Mickey wasn’t his real name, but that was what he’d always been called. He didn’t know his real name. At some point, it didn’t really matter anymore, right? Who knew what his biological mother had called him? And honestly, who cared? Names were arbitrary designations useful for distinguishing one person from the next. A personal title, something to write on a nametag. Mickey was past caring that he didn’t have an official paper to document his birth name, but what did bother him was his lack of birthday. With his name, he had just been given another, but with his birthday, despite his foster mom’s best intentions, the new one didn’t quite stick. For the first few years since the adoption, Mickey enjoyed the attention thrown his way, sang along with “Happy Birthday to you”, blew out four, five, six candles on the cake, and made wishes for silly things. But something rang false at these parties, the cake tasted just too sweet… Even as a kid Mickey knew it was all pretend.
The orphanage had not known his real age, and the number of candles each year was the result of a guess. When he realized that March 17th was actually the date his foster mother had miscarried, the game was up. On what everyone pretended was his eighth birthday, Mickey looked into her eyes and said stonily, “I’m not your dead son.” He spent the rest of the day in his room crying, though not as hard as his foster mom did. After that, there were no more parties, even when she cautiously brought it up: “What day would you like to celebrate as your day, Mickey?” He didn’t have a good answer for that. He was being given a choice of any birthday in the year, and for a moment, January 1st was tempting—a clean slate, his ignorance corresponding to a new beginning. But it wouldn’t solve the problem. Birthdays anchor a person to the world within the objective, impersonal sea of time. Picking a day would not solve anything; he would still be adrift. Instead, Mickey did away with birthdays altogether, surrendering to the greater concept of time itself. There was no day for him to feel special, no anniversary of his first moment; of being, briefly, the youngest human, the newest arrival; nobody paid him attention that he hadn’t deserved by his own merit.
A consequence of this was that Mickey gradually lost track of what age he was supposed to be, which wasn’t difficult because he’d never been sure. He had little patience for his foster parents trying to do the math by comparing him to kids in his grade. “Let’s see, if Joey McCormack just turned fifteen; that means you have to be at least as old. I mean, you’re taller than him already… Your jeans are too short on you; we’ll need to buy some new ones…”
But Mickey tuned out these attempts. He was past his own age. He had moved onto bigger things: Time itself. It became an obsession. The only novels he read were exclusively in the genre of time-travel science fiction, and soon enough he started pursuing the philosophy of time, from Relativity to String Theory, devouring everything he could. His questions were ponderous: Why was an hour sixty minutes? Why not one hundred? And he spent many hours thinking of the answer. He grew sensitive to the changing seasons, and he spent hours out in the woods with his eyes closed, counting seconds and measuring his breath, until guessing the time was a habit he developed with increasing accuracy.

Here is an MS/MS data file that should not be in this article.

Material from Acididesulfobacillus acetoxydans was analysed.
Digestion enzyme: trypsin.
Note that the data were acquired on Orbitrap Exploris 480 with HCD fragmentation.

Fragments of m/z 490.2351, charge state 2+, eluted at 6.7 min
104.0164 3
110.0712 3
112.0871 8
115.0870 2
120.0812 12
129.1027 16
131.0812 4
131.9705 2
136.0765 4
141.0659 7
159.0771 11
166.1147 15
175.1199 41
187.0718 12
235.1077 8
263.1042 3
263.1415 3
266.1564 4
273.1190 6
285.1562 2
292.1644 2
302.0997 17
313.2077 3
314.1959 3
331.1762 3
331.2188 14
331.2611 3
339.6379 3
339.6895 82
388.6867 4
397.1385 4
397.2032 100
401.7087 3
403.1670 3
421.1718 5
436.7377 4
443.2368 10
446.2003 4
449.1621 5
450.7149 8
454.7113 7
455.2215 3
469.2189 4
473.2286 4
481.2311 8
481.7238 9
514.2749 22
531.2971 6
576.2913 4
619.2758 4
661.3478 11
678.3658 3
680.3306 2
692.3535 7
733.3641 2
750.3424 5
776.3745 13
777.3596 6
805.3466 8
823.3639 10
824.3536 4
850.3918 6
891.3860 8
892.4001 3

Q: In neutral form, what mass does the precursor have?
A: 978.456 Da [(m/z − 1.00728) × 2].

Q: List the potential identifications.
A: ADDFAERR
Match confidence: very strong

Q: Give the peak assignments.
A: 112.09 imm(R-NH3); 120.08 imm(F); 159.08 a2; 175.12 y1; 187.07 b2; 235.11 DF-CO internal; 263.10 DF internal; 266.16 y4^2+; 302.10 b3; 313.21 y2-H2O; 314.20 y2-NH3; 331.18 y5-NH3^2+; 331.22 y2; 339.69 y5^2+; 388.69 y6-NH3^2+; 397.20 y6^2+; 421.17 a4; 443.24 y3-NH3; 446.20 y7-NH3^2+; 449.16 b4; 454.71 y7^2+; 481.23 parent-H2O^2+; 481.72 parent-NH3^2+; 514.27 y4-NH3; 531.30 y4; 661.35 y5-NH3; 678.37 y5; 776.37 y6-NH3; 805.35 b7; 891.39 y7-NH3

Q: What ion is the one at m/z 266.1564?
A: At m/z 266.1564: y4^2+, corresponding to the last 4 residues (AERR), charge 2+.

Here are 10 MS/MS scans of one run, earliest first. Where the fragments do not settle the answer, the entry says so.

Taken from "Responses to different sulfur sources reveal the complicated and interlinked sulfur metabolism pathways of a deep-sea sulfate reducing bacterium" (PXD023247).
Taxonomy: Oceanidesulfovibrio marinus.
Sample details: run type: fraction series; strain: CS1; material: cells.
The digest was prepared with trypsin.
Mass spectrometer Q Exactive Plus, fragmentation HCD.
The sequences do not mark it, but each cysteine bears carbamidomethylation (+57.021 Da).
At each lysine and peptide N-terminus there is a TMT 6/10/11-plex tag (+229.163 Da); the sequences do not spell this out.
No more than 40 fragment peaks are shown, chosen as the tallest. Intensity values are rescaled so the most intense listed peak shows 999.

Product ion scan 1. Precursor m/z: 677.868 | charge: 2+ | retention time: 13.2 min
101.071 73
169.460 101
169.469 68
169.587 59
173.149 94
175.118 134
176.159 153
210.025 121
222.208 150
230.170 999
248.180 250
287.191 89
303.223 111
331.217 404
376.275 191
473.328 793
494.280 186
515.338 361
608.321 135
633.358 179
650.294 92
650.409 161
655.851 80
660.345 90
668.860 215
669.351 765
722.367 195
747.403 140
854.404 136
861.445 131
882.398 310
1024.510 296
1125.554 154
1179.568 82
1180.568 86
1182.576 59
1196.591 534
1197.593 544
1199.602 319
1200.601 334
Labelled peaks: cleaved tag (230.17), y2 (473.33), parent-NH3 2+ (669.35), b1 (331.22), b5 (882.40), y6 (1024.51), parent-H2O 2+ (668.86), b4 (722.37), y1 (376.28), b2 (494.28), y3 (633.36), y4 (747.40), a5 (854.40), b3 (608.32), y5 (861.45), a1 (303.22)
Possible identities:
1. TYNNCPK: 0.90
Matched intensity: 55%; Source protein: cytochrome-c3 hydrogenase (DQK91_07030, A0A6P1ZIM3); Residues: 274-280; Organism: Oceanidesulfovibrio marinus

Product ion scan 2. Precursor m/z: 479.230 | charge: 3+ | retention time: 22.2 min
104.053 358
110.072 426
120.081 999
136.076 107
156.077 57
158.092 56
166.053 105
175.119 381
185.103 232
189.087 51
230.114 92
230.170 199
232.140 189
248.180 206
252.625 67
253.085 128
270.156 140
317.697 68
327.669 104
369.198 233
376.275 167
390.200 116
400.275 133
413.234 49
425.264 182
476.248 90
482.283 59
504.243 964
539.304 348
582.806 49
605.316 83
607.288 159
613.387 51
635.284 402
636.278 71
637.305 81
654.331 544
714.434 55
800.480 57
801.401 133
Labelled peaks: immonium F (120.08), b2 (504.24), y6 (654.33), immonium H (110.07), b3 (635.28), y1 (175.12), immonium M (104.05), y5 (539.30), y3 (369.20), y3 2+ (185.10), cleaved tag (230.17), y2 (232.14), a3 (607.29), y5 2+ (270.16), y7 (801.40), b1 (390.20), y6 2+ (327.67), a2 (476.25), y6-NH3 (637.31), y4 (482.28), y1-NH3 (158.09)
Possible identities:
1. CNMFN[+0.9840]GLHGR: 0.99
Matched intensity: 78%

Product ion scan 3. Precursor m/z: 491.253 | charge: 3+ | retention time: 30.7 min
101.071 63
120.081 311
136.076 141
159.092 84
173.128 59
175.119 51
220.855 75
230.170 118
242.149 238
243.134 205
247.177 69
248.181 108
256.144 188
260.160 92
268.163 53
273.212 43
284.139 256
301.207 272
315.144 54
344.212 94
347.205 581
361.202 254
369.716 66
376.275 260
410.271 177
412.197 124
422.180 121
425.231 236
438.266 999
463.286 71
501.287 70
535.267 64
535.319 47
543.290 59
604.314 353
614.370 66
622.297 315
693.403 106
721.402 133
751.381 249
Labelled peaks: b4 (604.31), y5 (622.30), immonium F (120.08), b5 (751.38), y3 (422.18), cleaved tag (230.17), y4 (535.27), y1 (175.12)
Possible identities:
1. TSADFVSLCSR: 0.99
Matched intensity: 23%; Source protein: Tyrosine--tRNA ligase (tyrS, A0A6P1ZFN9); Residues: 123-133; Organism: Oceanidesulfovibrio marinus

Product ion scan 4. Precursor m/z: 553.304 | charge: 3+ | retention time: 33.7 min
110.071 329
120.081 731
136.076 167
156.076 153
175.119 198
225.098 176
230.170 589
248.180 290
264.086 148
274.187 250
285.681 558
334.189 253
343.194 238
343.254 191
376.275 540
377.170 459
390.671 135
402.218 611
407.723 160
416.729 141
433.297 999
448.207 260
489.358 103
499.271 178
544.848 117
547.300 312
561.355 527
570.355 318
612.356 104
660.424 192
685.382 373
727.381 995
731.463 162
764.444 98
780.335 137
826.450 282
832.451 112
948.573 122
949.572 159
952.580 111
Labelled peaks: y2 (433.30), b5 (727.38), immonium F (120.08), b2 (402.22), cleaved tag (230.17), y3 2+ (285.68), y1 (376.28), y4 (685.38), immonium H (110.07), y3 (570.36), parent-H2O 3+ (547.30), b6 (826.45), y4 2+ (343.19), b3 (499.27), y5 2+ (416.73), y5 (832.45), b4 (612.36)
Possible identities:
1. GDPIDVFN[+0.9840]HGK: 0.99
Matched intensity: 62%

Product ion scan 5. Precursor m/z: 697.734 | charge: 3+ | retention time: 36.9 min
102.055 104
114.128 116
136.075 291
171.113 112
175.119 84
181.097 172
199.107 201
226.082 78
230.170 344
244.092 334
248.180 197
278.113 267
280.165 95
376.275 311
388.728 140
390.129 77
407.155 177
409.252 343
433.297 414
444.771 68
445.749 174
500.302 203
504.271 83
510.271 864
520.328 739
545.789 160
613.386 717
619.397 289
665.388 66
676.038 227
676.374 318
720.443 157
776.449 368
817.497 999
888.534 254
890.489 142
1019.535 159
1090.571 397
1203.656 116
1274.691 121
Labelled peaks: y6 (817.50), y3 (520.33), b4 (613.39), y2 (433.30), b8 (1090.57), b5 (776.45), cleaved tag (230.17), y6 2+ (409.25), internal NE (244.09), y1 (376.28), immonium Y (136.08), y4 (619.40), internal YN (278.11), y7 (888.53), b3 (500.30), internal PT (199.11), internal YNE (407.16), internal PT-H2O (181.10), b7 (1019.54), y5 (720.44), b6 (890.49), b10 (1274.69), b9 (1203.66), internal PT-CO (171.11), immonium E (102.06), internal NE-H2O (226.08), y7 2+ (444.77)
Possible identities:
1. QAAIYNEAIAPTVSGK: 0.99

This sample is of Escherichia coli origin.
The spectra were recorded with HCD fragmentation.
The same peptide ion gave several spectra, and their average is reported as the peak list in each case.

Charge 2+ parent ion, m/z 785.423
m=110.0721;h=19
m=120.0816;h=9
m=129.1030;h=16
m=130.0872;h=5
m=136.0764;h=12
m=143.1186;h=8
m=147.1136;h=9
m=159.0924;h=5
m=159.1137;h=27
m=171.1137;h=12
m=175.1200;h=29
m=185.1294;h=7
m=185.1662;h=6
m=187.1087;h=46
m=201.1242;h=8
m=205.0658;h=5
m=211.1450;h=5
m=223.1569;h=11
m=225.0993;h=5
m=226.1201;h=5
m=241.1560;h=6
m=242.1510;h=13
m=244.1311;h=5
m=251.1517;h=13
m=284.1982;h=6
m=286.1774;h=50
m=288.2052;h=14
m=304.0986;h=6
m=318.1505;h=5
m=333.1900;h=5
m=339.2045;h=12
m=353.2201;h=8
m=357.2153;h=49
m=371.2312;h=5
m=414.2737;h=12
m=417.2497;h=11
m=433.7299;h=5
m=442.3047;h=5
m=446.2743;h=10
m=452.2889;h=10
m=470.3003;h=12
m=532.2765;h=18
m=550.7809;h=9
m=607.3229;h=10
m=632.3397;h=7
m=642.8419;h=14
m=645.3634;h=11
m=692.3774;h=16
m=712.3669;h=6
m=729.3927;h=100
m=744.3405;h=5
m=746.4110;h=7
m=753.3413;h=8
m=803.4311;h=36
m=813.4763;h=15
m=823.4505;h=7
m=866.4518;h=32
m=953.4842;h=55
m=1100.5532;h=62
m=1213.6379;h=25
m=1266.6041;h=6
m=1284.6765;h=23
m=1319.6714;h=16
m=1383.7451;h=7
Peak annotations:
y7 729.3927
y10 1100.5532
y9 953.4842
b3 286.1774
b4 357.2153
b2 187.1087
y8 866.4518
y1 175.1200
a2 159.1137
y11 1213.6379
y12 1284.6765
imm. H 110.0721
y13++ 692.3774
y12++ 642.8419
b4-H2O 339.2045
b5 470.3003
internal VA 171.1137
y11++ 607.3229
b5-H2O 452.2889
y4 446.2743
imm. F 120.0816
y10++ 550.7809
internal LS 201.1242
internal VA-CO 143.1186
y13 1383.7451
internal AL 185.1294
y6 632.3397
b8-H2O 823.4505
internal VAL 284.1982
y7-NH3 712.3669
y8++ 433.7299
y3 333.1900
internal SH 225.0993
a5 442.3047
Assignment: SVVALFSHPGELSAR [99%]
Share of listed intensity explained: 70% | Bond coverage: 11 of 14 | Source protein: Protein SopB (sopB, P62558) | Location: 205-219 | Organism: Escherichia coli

Despite the tenuous relationship they had with him, his foster parents found they had an easy task of selecting gifts for Mickey. Any book on time was appreciated, as well as little knick-knacks: sundials, hourglasses, and lately: watches. Mickey had three watches for each day of the week (which he changed every eight hours, naturally), unless there was a special occasion, for which he had a special watch. For example, when he took his SATs he wore a brand new Seiko for good luck. He had classic watches with analog faces, modern digital watches encrusted with buttons and indicators, smart watches whose faces would change based on his mood, and hybrids that were combinations of all of those. Some watch faces were quite cluttered, others were bare but for their minute and hour hands, and all boasted of some level of water resistance.
There was even an attempt at humor with a gift watch from his foster dad. It had the face of Disney’s most famous mouse; Mickey wasn’t amused. He didn’t throw it out though… he took time more seriously than that. In college he enrolled in some yoga and meditation classes, though his official major was History. He didn’t drink—his ID being an object of deep personal shame, documenting the lie of his fake birthday that his foster mother had decided upon when she’d adopted him. Besides, he wasn’t a partier. He cared deeply for meditation and living in the moment, managing to graduate a full year early despite his grueling schedule. His degree was useless, however, for his goal was loftier than materiel success: he wanted to become one with time itself, not bound by its rules; he wanted to transcend it.
He said goodbye to his foster parents and moved to Nepal to study from the monks there. He left his watches behind. He didn’t need them anymore. It was in Nepal that Mickey shed his name, brushing it like dandruff from his shoulder: an unwanted burden. From the monks he learned patience. Time slowed. The river of his life flowed on, but in his mind, he who was once Mickey could not often discern his individual existence from the Whole.
He lived for many years, but he didn’t count them, and they did not count him. When his final day came he was as still as a statue, unmoving, not even a ripple in the wind. His life’s river met the sea, and it swallowed him with its great embrace.